Let myself take it slowly when I need to, and imperfectly almost always (of course this does not apply to my work, which is data-based and so does have to be accurate, but absolutely none of my outside-work activities are measurable [or comparable to others'] to the extent that I pretend they are). 

Try to enjoy the moment (stop worrying about whether my car's parked in at a party, about whether I'll regret spending Saturday afternoon reading instead of cleaning, about what next month's bills will look like). Life's significant blows are almost always unexpected, and the best preparation for them is to not already be wound spring-tight in fretful preparation for something else; even if it is the prepared-for something else that does arrive, having made myself a wreck expecting it doesn't, astonishingly, help. 

Always live in a house full of love (this is merely dependent on oneself and local rescue organizations: when I was single and living with two dogs, it was still a house full of love). 

Be grateful for the abundance of what surrounds me and is available to me, rather than assigning gratitude the role of what I should feel for the few things I haven't denied myself (when the self-denial is based on nothing more than principle). 

No self-neglect in the name of bravery or stoicism or Doing It Right. This isn't a real issue while I'm pregnant, because any self-neglect doesn't affect just me right now, but it's an old habit into which I'm too likely to slip once the baby's born. "Only the world's most selfish mother would be concerned about her own health issues!"

I'd say "less guilt", but I'm going to be suddenly responsible for a small human life, so that's unrealistic in the extreme. As is "less worry". I think this train of thought comes back around to the first item about not losing my sense of humor. As long as my daughter never sees me become bitter or resigned, as long as she doesn't see me centering my present life around past tragedies or resentments, as long as she sees me laughing and moving forward, I think I'll be doing okay. And on the days I can't do okay, the dogs can take over. (I wonder how Kongs are as teething toys.)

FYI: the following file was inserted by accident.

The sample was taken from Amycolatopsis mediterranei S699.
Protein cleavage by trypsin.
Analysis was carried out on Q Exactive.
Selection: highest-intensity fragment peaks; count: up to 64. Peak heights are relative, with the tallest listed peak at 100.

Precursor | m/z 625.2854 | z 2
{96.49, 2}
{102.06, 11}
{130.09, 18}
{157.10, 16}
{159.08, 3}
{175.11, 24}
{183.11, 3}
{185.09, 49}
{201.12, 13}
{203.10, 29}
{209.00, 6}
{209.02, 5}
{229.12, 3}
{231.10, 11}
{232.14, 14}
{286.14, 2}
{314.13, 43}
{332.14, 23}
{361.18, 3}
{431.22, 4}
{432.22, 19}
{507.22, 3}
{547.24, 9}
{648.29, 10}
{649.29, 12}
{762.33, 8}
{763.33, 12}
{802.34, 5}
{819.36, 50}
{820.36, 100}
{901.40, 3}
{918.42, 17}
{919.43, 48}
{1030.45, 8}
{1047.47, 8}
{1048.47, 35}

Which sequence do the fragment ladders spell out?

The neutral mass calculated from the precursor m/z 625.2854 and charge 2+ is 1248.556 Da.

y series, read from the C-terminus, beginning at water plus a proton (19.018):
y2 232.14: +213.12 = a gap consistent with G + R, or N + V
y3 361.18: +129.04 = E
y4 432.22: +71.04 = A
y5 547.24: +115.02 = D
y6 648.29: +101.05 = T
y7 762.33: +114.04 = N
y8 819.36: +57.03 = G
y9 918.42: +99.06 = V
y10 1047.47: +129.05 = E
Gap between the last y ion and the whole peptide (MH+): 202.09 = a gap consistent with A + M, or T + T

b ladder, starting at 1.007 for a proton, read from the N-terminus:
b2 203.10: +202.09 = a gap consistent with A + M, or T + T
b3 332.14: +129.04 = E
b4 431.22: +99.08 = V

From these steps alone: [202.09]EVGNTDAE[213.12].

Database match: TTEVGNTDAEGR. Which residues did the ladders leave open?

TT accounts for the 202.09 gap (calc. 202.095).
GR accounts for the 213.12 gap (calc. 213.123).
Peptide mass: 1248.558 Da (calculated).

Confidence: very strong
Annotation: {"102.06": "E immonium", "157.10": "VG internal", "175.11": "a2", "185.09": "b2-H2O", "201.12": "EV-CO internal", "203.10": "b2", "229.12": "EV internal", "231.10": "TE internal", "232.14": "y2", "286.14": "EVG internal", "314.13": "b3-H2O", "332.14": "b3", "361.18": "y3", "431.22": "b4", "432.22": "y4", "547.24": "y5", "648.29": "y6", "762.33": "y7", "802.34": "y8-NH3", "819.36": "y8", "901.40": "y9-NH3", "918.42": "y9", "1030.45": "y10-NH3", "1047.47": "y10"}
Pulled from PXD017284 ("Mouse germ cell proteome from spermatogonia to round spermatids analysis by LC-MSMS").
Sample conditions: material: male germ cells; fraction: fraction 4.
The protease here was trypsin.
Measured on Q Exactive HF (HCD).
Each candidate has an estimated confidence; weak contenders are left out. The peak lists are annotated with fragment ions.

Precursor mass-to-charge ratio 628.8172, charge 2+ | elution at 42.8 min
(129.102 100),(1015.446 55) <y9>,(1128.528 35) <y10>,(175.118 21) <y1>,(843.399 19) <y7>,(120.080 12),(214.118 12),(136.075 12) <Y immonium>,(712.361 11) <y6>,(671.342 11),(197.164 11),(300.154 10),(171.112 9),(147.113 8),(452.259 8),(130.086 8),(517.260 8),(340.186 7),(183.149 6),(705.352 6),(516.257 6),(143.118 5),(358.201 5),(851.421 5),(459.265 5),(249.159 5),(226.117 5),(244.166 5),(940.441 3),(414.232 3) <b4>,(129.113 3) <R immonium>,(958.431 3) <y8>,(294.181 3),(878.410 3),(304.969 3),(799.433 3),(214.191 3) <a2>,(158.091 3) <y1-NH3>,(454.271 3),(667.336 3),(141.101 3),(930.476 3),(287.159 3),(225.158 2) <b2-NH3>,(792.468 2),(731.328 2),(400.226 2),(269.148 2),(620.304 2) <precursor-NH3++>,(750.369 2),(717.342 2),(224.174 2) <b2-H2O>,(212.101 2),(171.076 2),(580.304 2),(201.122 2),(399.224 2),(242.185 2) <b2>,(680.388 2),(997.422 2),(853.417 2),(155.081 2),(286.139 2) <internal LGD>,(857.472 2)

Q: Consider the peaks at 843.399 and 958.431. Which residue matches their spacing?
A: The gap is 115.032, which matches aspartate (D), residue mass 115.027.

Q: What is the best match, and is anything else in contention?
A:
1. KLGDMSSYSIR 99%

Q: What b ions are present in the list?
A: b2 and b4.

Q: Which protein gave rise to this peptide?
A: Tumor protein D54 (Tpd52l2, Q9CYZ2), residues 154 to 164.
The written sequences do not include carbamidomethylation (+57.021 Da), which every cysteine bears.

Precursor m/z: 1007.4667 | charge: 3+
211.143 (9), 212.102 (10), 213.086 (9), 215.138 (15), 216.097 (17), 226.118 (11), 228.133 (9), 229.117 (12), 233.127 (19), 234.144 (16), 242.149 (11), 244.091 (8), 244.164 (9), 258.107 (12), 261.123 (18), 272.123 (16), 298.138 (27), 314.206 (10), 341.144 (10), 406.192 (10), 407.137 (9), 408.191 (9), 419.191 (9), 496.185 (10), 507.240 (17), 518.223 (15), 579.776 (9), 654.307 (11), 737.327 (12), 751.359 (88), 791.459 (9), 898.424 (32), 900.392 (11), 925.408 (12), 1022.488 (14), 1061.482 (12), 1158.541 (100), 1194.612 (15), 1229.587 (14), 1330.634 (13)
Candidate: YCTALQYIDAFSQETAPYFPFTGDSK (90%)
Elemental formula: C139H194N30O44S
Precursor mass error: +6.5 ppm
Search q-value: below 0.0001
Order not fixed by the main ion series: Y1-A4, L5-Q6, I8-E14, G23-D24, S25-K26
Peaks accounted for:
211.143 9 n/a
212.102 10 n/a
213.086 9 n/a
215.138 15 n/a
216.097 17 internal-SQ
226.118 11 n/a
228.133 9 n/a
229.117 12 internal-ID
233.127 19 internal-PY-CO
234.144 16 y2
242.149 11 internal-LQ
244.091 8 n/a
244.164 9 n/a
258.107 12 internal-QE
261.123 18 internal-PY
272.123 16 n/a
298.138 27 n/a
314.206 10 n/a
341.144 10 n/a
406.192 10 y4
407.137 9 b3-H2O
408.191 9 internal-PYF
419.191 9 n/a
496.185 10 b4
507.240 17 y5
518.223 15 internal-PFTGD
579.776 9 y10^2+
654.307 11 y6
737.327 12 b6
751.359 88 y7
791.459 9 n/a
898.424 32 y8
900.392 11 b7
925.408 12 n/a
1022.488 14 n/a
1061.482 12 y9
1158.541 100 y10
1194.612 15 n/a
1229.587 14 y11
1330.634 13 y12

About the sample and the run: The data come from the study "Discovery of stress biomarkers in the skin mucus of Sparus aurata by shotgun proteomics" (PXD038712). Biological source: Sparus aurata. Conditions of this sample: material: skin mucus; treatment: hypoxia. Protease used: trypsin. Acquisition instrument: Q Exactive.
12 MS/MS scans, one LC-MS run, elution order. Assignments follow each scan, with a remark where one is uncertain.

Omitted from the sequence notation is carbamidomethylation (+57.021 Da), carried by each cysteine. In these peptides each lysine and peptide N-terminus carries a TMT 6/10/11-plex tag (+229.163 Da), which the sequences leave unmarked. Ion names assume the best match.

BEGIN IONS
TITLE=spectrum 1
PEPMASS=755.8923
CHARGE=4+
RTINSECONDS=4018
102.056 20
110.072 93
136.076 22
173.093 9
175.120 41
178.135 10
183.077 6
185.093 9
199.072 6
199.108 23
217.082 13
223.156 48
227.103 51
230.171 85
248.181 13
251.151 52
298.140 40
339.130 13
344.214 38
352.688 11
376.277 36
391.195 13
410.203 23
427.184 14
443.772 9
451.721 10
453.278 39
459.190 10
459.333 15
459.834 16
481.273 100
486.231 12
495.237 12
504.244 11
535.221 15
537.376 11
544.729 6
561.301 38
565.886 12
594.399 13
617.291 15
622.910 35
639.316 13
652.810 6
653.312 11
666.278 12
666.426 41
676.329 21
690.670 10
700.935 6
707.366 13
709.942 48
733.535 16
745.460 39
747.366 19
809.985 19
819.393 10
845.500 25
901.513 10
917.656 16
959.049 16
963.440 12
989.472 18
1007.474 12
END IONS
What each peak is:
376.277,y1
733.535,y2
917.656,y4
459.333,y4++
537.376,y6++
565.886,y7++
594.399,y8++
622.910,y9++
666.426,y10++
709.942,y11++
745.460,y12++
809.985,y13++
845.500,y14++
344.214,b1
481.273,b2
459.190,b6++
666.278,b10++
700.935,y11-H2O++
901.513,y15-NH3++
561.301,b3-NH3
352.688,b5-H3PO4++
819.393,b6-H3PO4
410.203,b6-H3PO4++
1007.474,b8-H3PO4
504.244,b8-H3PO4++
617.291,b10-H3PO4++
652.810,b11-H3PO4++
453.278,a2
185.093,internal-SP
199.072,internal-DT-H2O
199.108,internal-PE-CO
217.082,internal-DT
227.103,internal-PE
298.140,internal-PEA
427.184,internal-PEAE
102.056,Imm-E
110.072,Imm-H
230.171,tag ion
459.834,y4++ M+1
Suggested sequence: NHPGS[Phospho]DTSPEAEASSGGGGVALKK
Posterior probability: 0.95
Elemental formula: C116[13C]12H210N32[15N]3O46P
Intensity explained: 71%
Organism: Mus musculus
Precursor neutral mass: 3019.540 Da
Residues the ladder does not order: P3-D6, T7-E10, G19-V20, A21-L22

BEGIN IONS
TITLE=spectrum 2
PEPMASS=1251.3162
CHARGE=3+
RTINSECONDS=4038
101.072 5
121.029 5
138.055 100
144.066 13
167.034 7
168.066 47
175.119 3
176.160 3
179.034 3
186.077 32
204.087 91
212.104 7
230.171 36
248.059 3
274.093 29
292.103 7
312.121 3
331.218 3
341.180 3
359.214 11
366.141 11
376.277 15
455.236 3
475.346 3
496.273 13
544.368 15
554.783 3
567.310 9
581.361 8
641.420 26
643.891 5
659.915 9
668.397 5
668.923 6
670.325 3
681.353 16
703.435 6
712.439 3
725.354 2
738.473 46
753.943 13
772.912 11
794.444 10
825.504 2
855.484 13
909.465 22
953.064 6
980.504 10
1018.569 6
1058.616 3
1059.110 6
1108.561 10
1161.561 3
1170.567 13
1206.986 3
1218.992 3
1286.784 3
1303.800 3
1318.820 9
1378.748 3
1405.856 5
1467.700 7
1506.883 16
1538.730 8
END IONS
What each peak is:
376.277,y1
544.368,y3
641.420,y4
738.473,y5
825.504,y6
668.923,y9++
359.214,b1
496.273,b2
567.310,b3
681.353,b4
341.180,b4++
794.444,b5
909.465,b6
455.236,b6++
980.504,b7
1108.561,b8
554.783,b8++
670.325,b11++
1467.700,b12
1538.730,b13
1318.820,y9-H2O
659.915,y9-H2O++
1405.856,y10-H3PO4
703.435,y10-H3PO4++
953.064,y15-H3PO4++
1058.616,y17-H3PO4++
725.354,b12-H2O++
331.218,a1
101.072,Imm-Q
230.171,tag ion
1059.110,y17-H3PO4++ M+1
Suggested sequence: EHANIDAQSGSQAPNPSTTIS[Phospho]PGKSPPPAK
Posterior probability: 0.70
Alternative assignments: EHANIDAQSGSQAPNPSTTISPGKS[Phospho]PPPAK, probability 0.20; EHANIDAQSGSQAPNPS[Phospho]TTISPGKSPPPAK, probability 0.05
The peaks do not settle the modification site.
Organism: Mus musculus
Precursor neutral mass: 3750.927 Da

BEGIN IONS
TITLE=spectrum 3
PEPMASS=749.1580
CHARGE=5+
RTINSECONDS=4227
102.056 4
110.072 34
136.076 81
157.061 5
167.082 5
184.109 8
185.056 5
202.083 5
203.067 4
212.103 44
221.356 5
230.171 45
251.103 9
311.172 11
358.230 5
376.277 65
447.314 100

A very happy New Year to all. May your nights be comforting, your dawns rejuvenating, and your days full of laughter.    

Thursday, December 26, 2013

a couple books, and more pregnancy blah blah

The New Jim Crow: Mass Incarceration in the Age of Colorblindness, by Michelle Alexander. A study on how the disenfranchisement of minority males in America is being achieved via the "War on Drugs", with its harsh mandatory sentencing and the fact that anyone convicted of a felony then loses the right to vote, apply for public housing, etc. Alexander is smart and relatively articulate, but I feel like this book was about a third longer than it needed to be. She repeats herself a lot, as if she didn't trust her reader to go along with the argument. It got kind of dry. 

Telegraph Avenue, by Michael Chabon. I don't want to say, "This book is for dudes," because that's offensive and no doubt thousands of women loved this book, but... this book was kind of for dudes. And I say that as someone who LOVED Kavalier and Clay despite having zero interest in comic books. But this book? I was only interested in one of the six or seven plot lines, and even that one (about midwives) was irritating due to the two women being undeveloped and hence undifferentiated (they are different races and one is pregnant, but their dialogue, motivations, and status as Supporter of Male Character are virtually identical) as characters. I didn't care about the teenage obsession plot, or the blaxploitation kung fu movie plot, or the record store plot (oh LORD, the monologues about jazz), or the endless pages full of pop-culture references. What Chabon has done here - and he's pretty upfront about it - is written a book for Quentin Tarantino. I do not feel that Tarantino and I overlap much, as target audiences go, and I have to admit that I skimmed the last fifth of this book in a big way. That said, the man can write.